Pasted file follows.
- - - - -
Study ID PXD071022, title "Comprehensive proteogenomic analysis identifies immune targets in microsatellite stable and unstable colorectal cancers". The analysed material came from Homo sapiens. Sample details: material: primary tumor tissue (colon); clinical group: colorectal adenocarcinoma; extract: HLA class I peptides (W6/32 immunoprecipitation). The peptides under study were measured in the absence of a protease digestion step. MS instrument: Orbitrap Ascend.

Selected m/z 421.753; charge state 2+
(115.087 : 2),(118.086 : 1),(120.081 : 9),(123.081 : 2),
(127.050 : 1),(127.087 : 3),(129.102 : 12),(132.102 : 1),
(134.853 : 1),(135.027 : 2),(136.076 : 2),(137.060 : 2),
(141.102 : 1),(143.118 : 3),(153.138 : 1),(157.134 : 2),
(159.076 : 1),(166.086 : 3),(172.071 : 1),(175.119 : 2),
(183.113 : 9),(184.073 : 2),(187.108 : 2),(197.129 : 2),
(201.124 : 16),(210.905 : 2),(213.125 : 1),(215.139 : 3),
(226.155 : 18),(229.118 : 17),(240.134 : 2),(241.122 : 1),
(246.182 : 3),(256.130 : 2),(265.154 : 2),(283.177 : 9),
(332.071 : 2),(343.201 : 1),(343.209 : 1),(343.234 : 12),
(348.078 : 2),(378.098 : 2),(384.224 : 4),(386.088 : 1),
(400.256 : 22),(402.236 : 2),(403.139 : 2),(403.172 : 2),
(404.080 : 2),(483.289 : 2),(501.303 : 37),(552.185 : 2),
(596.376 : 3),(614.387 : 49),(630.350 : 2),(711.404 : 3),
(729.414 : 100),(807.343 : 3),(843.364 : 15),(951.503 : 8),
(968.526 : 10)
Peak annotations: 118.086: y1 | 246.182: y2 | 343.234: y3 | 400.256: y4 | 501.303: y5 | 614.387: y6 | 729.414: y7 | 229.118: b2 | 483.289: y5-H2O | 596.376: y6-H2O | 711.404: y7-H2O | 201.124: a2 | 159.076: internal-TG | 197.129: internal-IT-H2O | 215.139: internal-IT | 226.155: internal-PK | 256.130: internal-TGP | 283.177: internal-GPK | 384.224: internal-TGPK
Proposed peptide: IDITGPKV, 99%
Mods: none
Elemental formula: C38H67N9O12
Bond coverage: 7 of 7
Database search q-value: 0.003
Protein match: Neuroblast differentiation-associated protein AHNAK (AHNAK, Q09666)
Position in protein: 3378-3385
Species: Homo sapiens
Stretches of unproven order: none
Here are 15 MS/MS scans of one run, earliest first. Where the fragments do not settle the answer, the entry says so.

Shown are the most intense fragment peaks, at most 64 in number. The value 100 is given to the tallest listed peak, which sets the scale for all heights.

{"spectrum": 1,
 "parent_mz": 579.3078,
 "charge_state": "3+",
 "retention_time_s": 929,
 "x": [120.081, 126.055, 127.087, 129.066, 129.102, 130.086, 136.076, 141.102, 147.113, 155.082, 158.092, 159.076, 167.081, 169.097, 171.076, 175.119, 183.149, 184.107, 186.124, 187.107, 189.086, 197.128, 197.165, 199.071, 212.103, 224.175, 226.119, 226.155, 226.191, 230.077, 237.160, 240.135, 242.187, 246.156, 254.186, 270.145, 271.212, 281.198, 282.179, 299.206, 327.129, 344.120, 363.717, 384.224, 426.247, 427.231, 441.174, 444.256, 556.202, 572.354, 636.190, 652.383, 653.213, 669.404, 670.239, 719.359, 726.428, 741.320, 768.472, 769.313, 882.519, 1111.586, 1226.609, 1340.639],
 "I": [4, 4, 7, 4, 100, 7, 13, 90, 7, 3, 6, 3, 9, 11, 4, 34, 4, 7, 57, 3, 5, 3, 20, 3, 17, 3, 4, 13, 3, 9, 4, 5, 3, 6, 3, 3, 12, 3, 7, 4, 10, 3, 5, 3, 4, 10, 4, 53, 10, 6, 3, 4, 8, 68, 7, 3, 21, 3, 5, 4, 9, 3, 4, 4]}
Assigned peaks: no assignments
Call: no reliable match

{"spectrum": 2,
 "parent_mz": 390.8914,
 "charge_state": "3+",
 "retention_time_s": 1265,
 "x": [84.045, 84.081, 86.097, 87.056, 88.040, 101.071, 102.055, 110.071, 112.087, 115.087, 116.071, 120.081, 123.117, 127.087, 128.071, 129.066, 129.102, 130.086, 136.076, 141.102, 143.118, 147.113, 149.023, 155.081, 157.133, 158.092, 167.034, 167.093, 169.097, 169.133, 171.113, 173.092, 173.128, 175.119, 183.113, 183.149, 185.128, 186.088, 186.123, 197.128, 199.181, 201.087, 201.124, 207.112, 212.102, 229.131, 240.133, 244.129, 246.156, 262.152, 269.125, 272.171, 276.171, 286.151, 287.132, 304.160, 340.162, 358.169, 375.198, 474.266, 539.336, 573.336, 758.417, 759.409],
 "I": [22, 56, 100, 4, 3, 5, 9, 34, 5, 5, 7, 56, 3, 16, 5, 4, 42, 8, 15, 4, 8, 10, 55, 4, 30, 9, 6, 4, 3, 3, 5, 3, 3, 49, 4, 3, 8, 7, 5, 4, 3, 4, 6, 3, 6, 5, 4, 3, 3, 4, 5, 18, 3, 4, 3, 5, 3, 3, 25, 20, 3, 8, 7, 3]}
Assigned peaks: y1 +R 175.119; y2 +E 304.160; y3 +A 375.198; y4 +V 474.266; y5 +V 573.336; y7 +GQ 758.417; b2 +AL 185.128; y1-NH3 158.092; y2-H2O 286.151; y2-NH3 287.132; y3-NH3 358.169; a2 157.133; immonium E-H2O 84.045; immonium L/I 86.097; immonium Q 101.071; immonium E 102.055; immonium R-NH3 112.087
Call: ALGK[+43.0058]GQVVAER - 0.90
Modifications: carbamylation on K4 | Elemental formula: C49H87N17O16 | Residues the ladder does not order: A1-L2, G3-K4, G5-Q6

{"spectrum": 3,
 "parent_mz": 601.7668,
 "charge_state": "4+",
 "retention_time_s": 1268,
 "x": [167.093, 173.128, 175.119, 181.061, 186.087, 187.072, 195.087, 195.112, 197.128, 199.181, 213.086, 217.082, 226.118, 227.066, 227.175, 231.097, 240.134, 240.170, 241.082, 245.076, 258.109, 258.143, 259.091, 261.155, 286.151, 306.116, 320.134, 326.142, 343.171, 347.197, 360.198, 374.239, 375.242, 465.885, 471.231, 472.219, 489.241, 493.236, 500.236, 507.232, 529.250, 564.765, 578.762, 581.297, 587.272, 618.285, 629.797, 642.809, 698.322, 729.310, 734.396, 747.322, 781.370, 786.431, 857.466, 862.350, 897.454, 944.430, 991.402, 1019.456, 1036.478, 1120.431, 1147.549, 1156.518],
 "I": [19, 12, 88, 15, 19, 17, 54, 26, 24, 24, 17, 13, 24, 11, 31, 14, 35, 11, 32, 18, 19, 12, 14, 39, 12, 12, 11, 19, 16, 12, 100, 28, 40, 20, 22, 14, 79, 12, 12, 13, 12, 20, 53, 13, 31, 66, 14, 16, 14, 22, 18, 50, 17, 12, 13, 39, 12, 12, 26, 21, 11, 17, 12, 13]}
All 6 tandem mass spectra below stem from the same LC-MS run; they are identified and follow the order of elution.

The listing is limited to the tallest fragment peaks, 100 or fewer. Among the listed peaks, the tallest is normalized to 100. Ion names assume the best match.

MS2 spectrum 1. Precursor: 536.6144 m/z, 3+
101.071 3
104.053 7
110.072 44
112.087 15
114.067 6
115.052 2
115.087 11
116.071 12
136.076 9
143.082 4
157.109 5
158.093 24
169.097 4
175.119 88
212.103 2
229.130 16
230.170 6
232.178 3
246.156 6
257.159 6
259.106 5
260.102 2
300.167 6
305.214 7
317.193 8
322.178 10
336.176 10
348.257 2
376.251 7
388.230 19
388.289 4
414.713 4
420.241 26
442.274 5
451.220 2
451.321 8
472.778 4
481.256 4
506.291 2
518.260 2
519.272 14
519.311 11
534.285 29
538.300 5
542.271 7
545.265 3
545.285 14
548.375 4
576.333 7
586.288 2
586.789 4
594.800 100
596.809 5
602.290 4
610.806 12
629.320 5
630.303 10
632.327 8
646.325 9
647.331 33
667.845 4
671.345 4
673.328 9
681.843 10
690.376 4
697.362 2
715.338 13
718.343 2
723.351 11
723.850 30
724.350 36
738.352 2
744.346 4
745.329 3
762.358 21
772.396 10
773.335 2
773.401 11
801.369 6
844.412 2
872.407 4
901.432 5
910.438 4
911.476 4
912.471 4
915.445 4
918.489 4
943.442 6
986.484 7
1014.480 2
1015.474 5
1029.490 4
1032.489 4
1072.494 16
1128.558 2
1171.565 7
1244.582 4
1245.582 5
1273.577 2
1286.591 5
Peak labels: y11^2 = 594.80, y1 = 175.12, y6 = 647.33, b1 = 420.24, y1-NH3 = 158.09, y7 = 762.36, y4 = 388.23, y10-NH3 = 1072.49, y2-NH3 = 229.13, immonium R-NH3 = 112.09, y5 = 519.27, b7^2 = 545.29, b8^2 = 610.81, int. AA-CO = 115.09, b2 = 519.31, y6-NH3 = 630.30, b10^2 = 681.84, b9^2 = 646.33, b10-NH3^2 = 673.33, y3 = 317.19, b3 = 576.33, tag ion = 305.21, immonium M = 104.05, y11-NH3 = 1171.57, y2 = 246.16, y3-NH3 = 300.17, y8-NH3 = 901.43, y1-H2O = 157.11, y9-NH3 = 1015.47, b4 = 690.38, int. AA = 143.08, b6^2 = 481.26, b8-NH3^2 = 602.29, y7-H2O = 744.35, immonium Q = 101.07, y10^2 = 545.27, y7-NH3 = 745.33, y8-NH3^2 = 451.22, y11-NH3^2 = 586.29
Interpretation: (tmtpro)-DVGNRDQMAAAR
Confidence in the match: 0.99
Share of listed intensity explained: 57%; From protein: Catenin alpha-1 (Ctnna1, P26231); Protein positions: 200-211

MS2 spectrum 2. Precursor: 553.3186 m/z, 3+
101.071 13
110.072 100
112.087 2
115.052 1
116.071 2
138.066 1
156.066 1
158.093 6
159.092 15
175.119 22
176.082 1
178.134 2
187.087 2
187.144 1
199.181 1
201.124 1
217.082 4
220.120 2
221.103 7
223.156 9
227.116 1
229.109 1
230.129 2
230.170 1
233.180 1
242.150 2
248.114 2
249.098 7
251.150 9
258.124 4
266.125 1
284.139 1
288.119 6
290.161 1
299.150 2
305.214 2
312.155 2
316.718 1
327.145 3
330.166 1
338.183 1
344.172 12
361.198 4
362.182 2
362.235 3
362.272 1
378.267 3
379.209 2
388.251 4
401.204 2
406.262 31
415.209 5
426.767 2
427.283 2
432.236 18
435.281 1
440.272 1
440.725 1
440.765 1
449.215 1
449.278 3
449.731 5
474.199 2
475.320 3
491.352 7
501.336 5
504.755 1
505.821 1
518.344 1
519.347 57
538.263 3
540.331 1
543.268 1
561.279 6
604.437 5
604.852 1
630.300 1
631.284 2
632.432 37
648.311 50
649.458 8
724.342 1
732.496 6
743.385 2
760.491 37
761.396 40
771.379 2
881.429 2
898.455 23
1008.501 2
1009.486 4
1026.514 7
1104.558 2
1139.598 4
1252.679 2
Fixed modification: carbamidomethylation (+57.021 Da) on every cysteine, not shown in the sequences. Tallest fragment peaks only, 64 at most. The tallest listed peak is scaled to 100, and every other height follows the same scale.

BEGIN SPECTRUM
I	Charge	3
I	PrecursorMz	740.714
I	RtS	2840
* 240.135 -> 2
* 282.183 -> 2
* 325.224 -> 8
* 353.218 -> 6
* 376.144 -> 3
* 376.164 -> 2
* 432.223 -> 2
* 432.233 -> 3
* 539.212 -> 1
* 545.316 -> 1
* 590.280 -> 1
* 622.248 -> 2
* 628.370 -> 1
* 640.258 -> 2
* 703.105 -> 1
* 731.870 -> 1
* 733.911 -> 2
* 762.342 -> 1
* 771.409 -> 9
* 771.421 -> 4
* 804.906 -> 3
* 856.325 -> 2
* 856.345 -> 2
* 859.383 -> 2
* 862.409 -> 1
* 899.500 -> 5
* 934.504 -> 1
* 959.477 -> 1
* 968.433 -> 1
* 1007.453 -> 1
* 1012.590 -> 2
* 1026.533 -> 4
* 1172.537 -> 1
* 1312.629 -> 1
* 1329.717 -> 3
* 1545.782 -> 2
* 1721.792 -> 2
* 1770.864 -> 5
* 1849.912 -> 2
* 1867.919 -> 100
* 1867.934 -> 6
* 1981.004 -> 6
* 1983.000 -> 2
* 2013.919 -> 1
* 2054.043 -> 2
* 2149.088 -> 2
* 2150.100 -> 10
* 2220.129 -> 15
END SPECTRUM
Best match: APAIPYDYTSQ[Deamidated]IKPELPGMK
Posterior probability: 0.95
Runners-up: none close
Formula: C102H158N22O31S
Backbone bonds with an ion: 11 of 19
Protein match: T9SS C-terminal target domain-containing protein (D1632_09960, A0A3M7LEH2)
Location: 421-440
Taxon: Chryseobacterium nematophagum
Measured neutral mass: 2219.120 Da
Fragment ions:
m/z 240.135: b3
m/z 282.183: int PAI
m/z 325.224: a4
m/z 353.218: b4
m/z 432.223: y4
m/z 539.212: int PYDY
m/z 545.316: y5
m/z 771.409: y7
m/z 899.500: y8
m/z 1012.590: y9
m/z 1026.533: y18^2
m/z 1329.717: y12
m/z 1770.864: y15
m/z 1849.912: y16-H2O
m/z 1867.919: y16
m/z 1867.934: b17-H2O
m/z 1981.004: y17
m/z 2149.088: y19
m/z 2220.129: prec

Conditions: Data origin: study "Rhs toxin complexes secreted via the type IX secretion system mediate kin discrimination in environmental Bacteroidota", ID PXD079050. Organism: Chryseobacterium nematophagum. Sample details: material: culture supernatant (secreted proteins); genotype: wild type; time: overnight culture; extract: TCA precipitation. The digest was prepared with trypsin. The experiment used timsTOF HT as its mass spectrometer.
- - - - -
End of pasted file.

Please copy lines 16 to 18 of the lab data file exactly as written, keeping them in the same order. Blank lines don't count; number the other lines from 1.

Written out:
(596.376 : 3),(614.387 : 49),(630.350 : 2),(711.404 : 3),
(729.414 : 100),(807.343 : 3),(843.364 : 15),(951.503 : 8),
(968.526 : 10)